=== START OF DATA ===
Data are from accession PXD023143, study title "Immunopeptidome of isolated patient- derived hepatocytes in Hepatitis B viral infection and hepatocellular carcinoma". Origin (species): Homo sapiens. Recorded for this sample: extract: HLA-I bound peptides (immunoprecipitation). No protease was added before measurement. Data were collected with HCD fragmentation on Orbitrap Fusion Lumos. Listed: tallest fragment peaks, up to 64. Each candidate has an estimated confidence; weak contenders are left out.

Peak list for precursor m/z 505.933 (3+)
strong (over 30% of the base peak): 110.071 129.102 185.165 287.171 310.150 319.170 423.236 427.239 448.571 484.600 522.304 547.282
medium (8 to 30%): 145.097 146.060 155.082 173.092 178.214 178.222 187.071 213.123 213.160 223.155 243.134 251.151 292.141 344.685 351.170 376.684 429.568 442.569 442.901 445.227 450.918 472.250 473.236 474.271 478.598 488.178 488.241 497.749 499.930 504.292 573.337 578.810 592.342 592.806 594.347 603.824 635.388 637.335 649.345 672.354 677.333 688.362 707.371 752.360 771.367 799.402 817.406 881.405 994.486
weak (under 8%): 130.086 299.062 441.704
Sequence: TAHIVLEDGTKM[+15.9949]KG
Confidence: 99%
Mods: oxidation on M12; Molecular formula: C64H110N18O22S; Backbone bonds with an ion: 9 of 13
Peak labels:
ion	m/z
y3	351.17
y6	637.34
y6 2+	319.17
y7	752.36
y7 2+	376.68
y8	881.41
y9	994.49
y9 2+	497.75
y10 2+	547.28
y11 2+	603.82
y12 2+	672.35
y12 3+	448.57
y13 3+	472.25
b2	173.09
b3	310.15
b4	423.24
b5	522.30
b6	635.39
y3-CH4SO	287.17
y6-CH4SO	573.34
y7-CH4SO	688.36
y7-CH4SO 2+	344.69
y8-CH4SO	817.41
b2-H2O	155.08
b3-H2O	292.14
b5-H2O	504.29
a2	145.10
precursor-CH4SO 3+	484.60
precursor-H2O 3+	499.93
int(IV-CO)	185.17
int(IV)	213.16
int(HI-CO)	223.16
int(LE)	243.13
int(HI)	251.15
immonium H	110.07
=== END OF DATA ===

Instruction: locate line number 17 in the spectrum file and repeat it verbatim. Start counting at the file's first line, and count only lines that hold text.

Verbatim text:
y9	994.49